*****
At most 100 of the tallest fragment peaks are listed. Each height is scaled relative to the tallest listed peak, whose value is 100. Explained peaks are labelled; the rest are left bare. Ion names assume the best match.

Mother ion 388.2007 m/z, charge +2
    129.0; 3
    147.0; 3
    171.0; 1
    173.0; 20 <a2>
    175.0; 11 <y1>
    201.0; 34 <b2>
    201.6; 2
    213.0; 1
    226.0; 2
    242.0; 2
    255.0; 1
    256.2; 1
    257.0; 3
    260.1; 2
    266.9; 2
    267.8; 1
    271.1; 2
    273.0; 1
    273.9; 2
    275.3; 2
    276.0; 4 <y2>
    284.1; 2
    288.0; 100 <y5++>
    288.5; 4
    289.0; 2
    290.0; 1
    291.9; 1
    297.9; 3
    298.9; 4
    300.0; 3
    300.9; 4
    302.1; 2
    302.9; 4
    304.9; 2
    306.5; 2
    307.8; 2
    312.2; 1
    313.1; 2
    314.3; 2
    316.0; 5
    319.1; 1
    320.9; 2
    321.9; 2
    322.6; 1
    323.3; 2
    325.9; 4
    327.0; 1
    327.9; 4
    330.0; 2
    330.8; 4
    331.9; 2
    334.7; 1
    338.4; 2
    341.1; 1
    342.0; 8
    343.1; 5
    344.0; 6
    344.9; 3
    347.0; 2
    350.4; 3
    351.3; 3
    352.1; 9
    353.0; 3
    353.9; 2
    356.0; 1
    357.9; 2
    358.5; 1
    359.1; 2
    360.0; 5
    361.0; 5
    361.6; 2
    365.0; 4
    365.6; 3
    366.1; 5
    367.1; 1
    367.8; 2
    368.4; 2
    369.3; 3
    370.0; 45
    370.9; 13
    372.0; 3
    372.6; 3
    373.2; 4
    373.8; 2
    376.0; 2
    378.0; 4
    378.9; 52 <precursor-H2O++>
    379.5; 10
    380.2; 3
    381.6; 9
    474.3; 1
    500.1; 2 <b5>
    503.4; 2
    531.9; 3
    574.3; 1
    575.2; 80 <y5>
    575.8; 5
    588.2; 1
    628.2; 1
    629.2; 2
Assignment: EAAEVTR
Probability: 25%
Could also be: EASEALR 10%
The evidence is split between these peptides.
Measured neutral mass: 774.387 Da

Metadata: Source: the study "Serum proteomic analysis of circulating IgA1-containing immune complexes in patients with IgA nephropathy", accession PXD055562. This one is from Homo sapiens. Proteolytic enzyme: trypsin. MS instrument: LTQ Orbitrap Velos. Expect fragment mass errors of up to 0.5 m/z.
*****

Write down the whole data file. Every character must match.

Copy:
At most 100 of the tallest fragment peaks are listed. Each height is scaled relative to the tallest listed peak, whose value is 100. Explained peaks are labelled; the rest are left bare. Ion names assume the best match.

Mother ion 388.2007 m/z, charge +2
    129.0; 3
    147.0; 3
    171.0; 1
    173.0; 20 <a2>
    175.0; 11 <y1>
    201.0; 34 <b2>
    201.6; 2
    213.0; 1
    226.0; 2
    242.0; 2
    255.0; 1
    256.2; 1
    257.0; 3
    260.1; 2
    266.9; 2
    267.8; 1
    271.1; 2
    273.0; 1
    273.9; 2
    275.3; 2
    276.0; 4 <y2>
    284.1; 2
    288.0; 100 <y5++>
    288.5; 4
    289.0; 2
    290.0; 1
    291.9; 1
    297.9; 3
    298.9; 4
    300.0; 3
    300.9; 4
    302.1; 2
    302.9; 4
    304.9; 2
    306.5; 2
    307.8; 2
    312.2; 1
    313.1; 2
    314.3; 2
    316.0; 5
    319.1; 1
    320.9; 2
    321.9; 2
    322.6; 1
    323.3; 2
    325.9; 4
    327.0; 1
    327.9; 4
    330.0; 2
    330.8; 4
    331.9; 2
    334.7; 1
    338.4; 2
    341.1; 1
    342.0; 8
    343.1; 5
    344.0; 6
    344.9; 3
    347.0; 2
    350.4; 3
    351.3; 3
    352.1; 9
    353.0; 3
    353.9; 2
    356.0; 1
    357.9; 2
    358.5; 1
    359.1; 2
    360.0; 5
    361.0; 5
    361.6; 2
    365.0; 4
    365.6; 3
    366.1; 5
    367.1; 1
    367.8; 2
    368.4; 2
    369.3; 3
    370.0; 45
    370.9; 13
    372.0; 3
    372.6; 3
    373.2; 4
    373.8; 2
    376.0; 2
    378.0; 4
    378.9; 52 <precursor-H2O++>
    379.5; 10
    380.2; 3
    381.6; 9
    474.3; 1
    500.1; 2 <b5>
    503.4; 2
    531.9; 3
    574.3; 1
    575.2; 80 <y5>
    575.8; 5
    588.2; 1
    628.2; 1
    629.2; 2
Assignment: EAAEVTR
Probability: 25%
Could also be: EASEALR 10%
The evidence is split between these peptides.
Measured neutral mass: 774.387 Da

Metadata: Source: the study "Serum proteomic analysis of circulating IgA1-containing immune complexes in patients with IgA nephropathy", accession PXD055562. This one is from Homo sapiens. Proteolytic enzyme: trypsin. MS instrument: LTQ Orbitrap Velos. Expect fragment mass errors of up to 0.5 m/z.